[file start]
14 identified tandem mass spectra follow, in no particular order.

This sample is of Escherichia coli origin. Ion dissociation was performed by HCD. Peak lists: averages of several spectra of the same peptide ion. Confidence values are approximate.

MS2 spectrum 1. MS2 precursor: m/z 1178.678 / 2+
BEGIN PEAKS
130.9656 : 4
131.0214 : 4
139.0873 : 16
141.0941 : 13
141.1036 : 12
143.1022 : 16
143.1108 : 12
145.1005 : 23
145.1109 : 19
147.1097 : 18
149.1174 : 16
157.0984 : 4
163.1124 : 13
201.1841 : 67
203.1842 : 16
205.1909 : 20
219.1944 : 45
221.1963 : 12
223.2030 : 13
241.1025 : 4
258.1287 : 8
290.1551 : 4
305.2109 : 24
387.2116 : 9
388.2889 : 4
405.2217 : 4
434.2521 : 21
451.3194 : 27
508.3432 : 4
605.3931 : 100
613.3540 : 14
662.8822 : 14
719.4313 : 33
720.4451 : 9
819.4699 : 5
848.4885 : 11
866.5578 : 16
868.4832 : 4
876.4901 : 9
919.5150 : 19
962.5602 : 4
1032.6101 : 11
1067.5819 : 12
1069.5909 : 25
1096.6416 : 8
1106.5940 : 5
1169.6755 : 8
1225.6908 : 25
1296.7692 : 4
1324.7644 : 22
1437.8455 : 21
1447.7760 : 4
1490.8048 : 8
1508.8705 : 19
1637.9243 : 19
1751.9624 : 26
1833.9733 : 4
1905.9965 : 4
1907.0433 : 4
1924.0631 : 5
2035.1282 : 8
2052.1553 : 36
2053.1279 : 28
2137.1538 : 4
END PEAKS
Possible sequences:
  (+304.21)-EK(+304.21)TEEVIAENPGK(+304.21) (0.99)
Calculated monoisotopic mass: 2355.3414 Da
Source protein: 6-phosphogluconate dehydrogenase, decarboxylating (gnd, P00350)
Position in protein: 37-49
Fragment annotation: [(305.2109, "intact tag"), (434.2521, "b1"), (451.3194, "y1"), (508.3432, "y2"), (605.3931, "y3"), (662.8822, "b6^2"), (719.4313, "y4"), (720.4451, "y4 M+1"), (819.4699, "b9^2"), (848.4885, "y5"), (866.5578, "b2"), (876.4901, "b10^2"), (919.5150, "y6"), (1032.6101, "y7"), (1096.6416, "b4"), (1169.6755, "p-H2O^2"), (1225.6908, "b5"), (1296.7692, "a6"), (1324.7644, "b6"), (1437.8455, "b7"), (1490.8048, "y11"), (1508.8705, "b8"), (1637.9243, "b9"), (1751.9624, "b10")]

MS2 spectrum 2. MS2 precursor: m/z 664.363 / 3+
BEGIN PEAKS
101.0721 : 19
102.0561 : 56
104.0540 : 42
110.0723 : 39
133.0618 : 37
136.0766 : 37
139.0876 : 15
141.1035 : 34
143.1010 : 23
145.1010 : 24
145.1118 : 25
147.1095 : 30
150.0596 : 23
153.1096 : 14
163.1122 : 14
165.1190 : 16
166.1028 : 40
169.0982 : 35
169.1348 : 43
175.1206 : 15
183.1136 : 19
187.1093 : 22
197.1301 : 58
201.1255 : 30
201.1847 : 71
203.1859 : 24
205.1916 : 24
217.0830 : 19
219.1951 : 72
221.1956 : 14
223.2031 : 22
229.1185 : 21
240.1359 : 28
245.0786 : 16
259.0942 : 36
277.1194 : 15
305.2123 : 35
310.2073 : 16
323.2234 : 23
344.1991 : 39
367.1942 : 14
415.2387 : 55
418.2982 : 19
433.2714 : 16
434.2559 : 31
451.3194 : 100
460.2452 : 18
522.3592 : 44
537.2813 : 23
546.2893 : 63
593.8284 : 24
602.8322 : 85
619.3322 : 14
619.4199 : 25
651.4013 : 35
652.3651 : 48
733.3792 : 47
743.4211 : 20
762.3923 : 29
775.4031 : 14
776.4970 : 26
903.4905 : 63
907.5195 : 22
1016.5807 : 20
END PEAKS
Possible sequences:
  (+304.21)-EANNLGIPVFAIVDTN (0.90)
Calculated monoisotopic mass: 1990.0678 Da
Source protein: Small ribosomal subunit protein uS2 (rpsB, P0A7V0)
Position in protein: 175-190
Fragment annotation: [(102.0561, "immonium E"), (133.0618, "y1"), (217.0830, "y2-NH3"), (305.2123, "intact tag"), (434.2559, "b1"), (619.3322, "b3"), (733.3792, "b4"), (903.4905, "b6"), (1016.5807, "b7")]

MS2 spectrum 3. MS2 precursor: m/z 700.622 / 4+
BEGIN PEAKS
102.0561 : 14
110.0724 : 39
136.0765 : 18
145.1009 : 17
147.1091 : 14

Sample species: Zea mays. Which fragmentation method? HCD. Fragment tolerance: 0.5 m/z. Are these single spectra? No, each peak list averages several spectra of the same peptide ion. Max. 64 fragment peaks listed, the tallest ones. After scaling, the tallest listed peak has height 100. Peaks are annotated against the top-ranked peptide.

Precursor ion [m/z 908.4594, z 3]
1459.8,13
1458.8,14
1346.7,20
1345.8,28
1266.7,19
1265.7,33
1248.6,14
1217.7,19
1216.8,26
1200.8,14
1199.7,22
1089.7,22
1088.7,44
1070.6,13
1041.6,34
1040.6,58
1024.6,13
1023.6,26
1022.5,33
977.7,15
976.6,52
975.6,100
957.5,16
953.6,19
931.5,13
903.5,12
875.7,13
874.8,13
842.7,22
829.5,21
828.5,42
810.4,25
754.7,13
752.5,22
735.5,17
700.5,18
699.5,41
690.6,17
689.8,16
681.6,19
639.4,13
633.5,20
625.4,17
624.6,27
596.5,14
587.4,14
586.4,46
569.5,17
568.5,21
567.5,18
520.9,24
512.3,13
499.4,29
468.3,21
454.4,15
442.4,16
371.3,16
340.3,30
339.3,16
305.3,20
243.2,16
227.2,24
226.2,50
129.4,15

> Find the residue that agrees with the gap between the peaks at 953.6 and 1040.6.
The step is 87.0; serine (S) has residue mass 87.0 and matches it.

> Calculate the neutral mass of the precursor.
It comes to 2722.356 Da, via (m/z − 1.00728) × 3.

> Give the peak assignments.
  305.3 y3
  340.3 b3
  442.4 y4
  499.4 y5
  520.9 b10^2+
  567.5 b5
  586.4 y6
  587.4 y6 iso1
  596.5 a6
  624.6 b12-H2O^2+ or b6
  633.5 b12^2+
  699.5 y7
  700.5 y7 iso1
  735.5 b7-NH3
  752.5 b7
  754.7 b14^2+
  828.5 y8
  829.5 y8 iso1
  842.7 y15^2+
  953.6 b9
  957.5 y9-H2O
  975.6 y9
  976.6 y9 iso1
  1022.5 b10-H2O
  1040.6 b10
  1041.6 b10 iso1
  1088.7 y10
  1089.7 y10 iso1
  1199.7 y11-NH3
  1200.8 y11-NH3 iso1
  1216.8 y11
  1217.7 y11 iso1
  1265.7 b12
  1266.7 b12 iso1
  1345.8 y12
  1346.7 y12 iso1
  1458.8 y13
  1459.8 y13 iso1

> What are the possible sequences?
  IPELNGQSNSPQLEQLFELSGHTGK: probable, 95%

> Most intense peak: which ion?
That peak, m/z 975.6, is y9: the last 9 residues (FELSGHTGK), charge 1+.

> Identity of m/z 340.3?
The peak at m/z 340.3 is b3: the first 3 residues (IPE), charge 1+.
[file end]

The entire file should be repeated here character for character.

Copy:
14 identified tandem mass spectra follow, in no particular order.

This sample is of Escherichia coli origin. Ion dissociation was performed by HCD. Peak lists: averages of several spectra of the same peptide ion. Confidence values are approximate.

MS2 spectrum 1. MS2 precursor: m/z 1178.678 / 2+
BEGIN PEAKS
130.9656 : 4
131.0214 : 4
139.0873 : 16
141.0941 : 13
141.1036 : 12
143.1022 : 16
143.1108 : 12
145.1005 : 23
145.1109 : 19
147.1097 : 18
149.1174 : 16
157.0984 : 4
163.1124 : 13
201.1841 : 67
203.1842 : 16
205.1909 : 20
219.1944 : 45
221.1963 : 12
223.2030 : 13
241.1025 : 4
258.1287 : 8
290.1551 : 4
305.2109 : 24
387.2116 : 9
388.2889 : 4
405.2217 : 4
434.2521 : 21
451.3194 : 27
508.3432 : 4
605.3931 : 100
613.3540 : 14
662.8822 : 14
719.4313 : 33
720.4451 : 9
819.4699 : 5
848.4885 : 11
866.5578 : 16
868.4832 : 4
876.4901 : 9
919.5150 : 19
962.5602 : 4
1032.6101 : 11
1067.5819 : 12
1069.5909 : 25
1096.6416 : 8
1106.5940 : 5
1169.6755 : 8
1225.6908 : 25
1296.7692 : 4
1324.7644 : 22
1437.8455 : 21
1447.7760 : 4
1490.8048 : 8
1508.8705 : 19
1637.9243 : 19
1751.9624 : 26
1833.9733 : 4
1905.9965 : 4
1907.0433 : 4
1924.0631 : 5
2035.1282 : 8
2052.1553 : 36
2053.1279 : 28
2137.1538 : 4
END PEAKS
Possible sequences:
  (+304.21)-EK(+304.21)TEEVIAENPGK(+304.21) (0.99)
Calculated monoisotopic mass: 2355.3414 Da
Source protein: 6-phosphogluconate dehydrogenase, decarboxylating (gnd, P00350)
Position in protein: 37-49
Fragment annotation: [(305.2109, "intact tag"), (434.2521, "b1"), (451.3194, "y1"), (508.3432, "y2"), (605.3931, "y3"), (662.8822, "b6^2"), (719.4313, "y4"), (720.4451, "y4 M+1"), (819.4699, "b9^2"), (848.4885, "y5"), (866.5578, "b2"), (876.4901, "b10^2"), (919.5150, "y6"), (1032.6101, "y7"), (1096.6416, "b4"), (1169.6755, "p-H2O^2"), (1225.6908, "b5"), (1296.7692, "a6"), (1324.7644, "b6"), (1437.8455, "b7"), (1490.8048, "y11"), (1508.8705, "b8"), (1637.9243, "b9"), (1751.9624, "b10")]

MS2 spectrum 2. MS2 precursor: m/z 664.363 / 3+
BEGIN PEAKS
101.0721 : 19
102.0561 : 56
104.0540 : 42
110.0723 : 39
133.0618 : 37
136.0766 : 37
139.0876 : 15
141.1035 : 34
143.1010 : 23
145.1010 : 24
145.1118 : 25
147.1095 : 30
150.0596 : 23
153.1096 : 14
163.1122 : 14
165.1190 : 16
166.1028 : 40
169.0982 : 35
169.1348 : 43
175.1206 : 15
183.1136 : 19
187.1093 : 22
197.1301 : 58
201.1255 : 30
201.1847 : 71
203.1859 : 24
205.1916 : 24
217.0830 : 19
219.1951 : 72
221.1956 : 14
223.2031 : 22
229.1185 : 21
240.1359 : 28
245.0786 : 16
259.0942 : 36
277.1194 : 15
305.2123 : 35
310.2073 : 16
323.2234 : 23
344.1991 : 39
367.1942 : 14
415.2387 : 55
418.2982 : 19
433.2714 : 16
434.2559 : 31
451.3194 : 100
460.2452 : 18
522.3592 : 44
537.2813 : 23
546.2893 : 63
593.8284 : 24
602.8322 : 85
619.3322 : 14
619.4199 : 25
651.4013 : 35
652.3651 : 48
733.3792 : 47
743.4211 : 20
762.3923 : 29
775.4031 : 14
776.4970 : 26
903.4905 : 63
907.5195 : 22
1016.5807 : 20
END PEAKS
Possible sequences:
  (+304.21)-EANNLGIPVFAIVDTN (0.90)
Calculated monoisotopic mass: 1990.0678 Da
Source protein: Small ribosomal subunit protein uS2 (rpsB, P0A7V0)
Position in protein: 175-190
Fragment annotation: [(102.0561, "immonium E"), (133.0618, "y1"), (217.0830, "y2-NH3"), (305.2123, "intact tag"), (434.2559, "b1"), (619.3322, "b3"), (733.3792, "b4"), (903.4905, "b6"), (1016.5807, "b7")]

MS2 spectrum 3. MS2 precursor: m/z 700.622 / 4+
BEGIN PEAKS
102.0561 : 14
110.0724 : 39
136.0765 : 18
145.1009 : 17
147.1091 : 14

Sample species: Zea mays. Which fragmentation method? HCD. Fragment tolerance: 0.5 m/z. Are these single spectra? No, each peak list averages several spectra of the same peptide ion. Max. 64 fragment peaks listed, the tallest ones. After scaling, the tallest listed peak has height 100. Peaks are annotated against the top-ranked peptide.

Precursor ion [m/z 908.4594, z 3]
1459.8,13
1458.8,14
1346.7,20
1345.8,28
1266.7,19
1265.7,33
1248.6,14
1217.7,19
1216.8,26
1200.8,14
1199.7,22
1089.7,22
1088.7,44
1070.6,13
1041.6,34
1040.6,58
1024.6,13
1023.6,26
1022.5,33
977.7,15
976.6,52
975.6,100
957.5,16
953.6,19
931.5,13
903.5,12
875.7,13
874.8,13
842.7,22
829.5,21
828.5,42
810.4,25
754.7,13
752.5,22
735.5,17
700.5,18
699.5,41
690.6,17
689.8,16
681.6,19
639.4,13
633.5,20
625.4,17
624.6,27
596.5,14
587.4,14
586.4,46
569.5,17
568.5,21
567.5,18
520.9,24
512.3,13
499.4,29
468.3,21
454.4,15
442.4,16
371.3,16
340.3,30
339.3,16
305.3,20
243.2,16
227.2,24
226.2,50
129.4,15

> Find the residue that agrees with the gap between the peaks at 953.6 and 1040.6.
The step is 87.0; serine (S) has residue mass 87.0 and matches it.

> Calculate the neutral mass of the precursor.
It comes to 2722.356 Da, via (m/z − 1.00728) × 3.

> Give the peak assignments.
  305.3 y3
  340.3 b3
  442.4 y4
  499.4 y5
  520.9 b10^2+
  567.5 b5
  586.4 y6
  587.4 y6 iso1
  596.5 a6
  624.6 b12-H2O^2+ or b6
  633.5 b12^2+
  699.5 y7
  700.5 y7 iso1
  735.5 b7-NH3
  752.5 b7
  754.7 b14^2+
  828.5 y8
  829.5 y8 iso1
  842.7 y15^2+
  953.6 b9
  957.5 y9-H2O
  975.6 y9
  976.6 y9 iso1
  1022.5 b10-H2O
  1040.6 b10
  1041.6 b10 iso1
  1088.7 y10
  1089.7 y10 iso1
  1199.7 y11-NH3
  1200.8 y11-NH3 iso1
  1216.8 y11
  1217.7 y11 iso1
  1265.7 b12
  1266.7 b12 iso1
  1345.8 y12
  1346.7 y12 iso1
  1458.8 y13
  1459.8 y13 iso1

> What are the possible sequences?
  IPELNGQSNSPQLEQLFELSGHTGK: probable, 95%

> Most intense peak: which ion?
That peak, m/z 975.6, is y9: the last 9 residues (FELSGHTGK), charge 1+.

> Identity of m/z 340.3?
The peak at m/z 340.3 is b3: the first 3 residues (IPE), charge 1+.